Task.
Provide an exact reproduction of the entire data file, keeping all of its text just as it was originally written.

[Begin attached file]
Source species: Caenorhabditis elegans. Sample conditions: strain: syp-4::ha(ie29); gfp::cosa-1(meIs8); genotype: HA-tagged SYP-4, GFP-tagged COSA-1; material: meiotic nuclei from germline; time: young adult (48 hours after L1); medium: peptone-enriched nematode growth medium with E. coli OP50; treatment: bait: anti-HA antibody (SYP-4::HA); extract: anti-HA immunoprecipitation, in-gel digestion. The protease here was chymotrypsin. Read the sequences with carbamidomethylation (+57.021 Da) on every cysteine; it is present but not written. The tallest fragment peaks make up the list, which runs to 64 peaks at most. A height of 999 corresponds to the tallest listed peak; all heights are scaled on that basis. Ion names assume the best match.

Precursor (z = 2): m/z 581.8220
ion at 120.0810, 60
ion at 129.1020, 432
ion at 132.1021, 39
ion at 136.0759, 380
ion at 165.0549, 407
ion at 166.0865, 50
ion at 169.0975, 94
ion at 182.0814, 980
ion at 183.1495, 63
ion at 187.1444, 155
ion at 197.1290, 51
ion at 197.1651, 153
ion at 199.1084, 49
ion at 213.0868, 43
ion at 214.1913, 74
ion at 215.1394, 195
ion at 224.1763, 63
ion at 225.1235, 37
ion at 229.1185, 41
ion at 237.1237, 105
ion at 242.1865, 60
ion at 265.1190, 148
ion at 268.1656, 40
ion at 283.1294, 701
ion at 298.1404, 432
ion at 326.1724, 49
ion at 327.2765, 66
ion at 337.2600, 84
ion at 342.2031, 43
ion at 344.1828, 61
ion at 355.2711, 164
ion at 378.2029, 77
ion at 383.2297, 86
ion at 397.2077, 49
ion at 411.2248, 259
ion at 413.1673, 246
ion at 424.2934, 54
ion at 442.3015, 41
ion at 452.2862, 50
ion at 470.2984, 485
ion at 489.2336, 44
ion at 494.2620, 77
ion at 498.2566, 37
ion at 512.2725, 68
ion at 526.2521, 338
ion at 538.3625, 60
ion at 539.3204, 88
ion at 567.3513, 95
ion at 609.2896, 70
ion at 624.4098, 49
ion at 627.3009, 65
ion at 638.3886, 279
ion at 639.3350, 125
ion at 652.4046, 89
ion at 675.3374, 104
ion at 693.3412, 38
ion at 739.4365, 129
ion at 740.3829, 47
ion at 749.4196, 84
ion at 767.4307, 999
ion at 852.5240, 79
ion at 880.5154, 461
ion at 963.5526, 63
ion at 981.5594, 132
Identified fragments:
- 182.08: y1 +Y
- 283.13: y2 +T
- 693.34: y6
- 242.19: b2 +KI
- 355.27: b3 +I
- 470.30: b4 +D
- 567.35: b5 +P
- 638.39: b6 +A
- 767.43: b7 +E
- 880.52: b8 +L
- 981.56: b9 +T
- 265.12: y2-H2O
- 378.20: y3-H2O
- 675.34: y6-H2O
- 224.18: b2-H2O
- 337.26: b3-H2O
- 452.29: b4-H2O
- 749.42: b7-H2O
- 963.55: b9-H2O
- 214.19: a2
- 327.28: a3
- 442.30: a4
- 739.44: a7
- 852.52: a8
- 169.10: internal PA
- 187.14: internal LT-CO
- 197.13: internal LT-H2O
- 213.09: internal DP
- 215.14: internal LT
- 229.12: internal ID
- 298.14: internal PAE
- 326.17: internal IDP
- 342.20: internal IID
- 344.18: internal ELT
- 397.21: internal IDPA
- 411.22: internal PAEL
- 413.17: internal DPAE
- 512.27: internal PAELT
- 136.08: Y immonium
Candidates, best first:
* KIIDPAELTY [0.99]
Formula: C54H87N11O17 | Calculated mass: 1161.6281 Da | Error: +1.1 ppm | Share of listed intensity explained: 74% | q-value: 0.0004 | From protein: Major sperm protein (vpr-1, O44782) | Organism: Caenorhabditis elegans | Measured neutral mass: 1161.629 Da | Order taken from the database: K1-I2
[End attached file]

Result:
Source species: Caenorhabditis elegans. Sample conditions: strain: syp-4::ha(ie29); gfp::cosa-1(meIs8); genotype: HA-tagged SYP-4, GFP-tagged COSA-1; material: meiotic nuclei from germline; time: young adult (48 hours after L1); medium: peptone-enriched nematode growth medium with E. coli OP50; treatment: bait: anti-HA antibody (SYP-4::HA); extract: anti-HA immunoprecipitation, in-gel digestion. The protease here was chymotrypsin. Read the sequences with carbamidomethylation (+57.021 Da) on every cysteine; it is present but not written. The tallest fragment peaks make up the list, which runs to 64 peaks at most. A height of 999 corresponds to the tallest listed peak; all heights are scaled on that basis. Ion names assume the best match.

Precursor (z = 2): m/z 581.8220
ion at 120.0810, 60
ion at 129.1020, 432
ion at 132.1021, 39
ion at 136.0759, 380
ion at 165.0549, 407
ion at 166.0865, 50
ion at 169.0975, 94
ion at 182.0814, 980
ion at 183.1495, 63
ion at 187.1444, 155
ion at 197.1290, 51
ion at 197.1651, 153
ion at 199.1084, 49
ion at 213.0868, 43
ion at 214.1913, 74
ion at 215.1394, 195
ion at 224.1763, 63
ion at 225.1235, 37
ion at 229.1185, 41
ion at 237.1237, 105
ion at 242.1865, 60
ion at 265.1190, 148
ion at 268.1656, 40
ion at 283.1294, 701
ion at 298.1404, 432
ion at 326.1724, 49
ion at 327.2765, 66
ion at 337.2600, 84
ion at 342.2031, 43
ion at 344.1828, 61
ion at 355.2711, 164
ion at 378.2029, 77
ion at 383.2297, 86
ion at 397.2077, 49
ion at 411.2248, 259
ion at 413.1673, 246
ion at 424.2934, 54
ion at 442.3015, 41
ion at 452.2862, 50
ion at 470.2984, 485
ion at 489.2336, 44
ion at 494.2620, 77
ion at 498.2566, 37
ion at 512.2725, 68
ion at 526.2521, 338
ion at 538.3625, 60
ion at 539.3204, 88
ion at 567.3513, 95
ion at 609.2896, 70
ion at 624.4098, 49
ion at 627.3009, 65
ion at 638.3886, 279
ion at 639.3350, 125
ion at 652.4046, 89
ion at 675.3374, 104
ion at 693.3412, 38
ion at 739.4365, 129
ion at 740.3829, 47
ion at 749.4196, 84
ion at 767.4307, 999
ion at 852.5240, 79
ion at 880.5154, 461
ion at 963.5526, 63
ion at 981.5594, 132
Identified fragments:
- 182.08: y1 +Y
- 283.13: y2 +T
- 693.34: y6
- 242.19: b2 +KI
- 355.27: b3 +I
- 470.30: b4 +D
- 567.35: b5 +P
- 638.39: b6 +A
- 767.43: b7 +E
- 880.52: b8 +L
- 981.56: b9 +T
- 265.12: y2-H2O
- 378.20: y3-H2O
- 675.34: y6-H2O
- 224.18: b2-H2O
- 337.26: b3-H2O
- 452.29: b4-H2O
- 749.42: b7-H2O
- 963.55: b9-H2O
- 214.19: a2
- 327.28: a3
- 442.30: a4
- 739.44: a7
- 852.52: a8
- 169.10: internal PA
- 187.14: internal LT-CO
- 197.13: internal LT-H2O
- 213.09: internal DP
- 215.14: internal LT
- 229.12: internal ID
- 298.14: internal PAE
- 326.17: internal IDP
- 342.20: internal IID
- 344.18: internal ELT
- 397.21: internal IDPA
- 411.22: internal PAEL
- 413.17: internal DPAE
- 512.27: internal PAELT
- 136.08: Y immonium
Candidates, best first:
* KIIDPAELTY [0.99]
Formula: C54H87N11O17 | Calculated mass: 1161.6281 Da | Error: +1.1 ppm | Share of listed intensity explained: 74% | q-value: 0.0004 | From protein: Major sperm protein (vpr-1, O44782) | Organism: Caenorhabditis elegans | Measured neutral mass: 1161.629 Da | Order taken from the database: K1-I2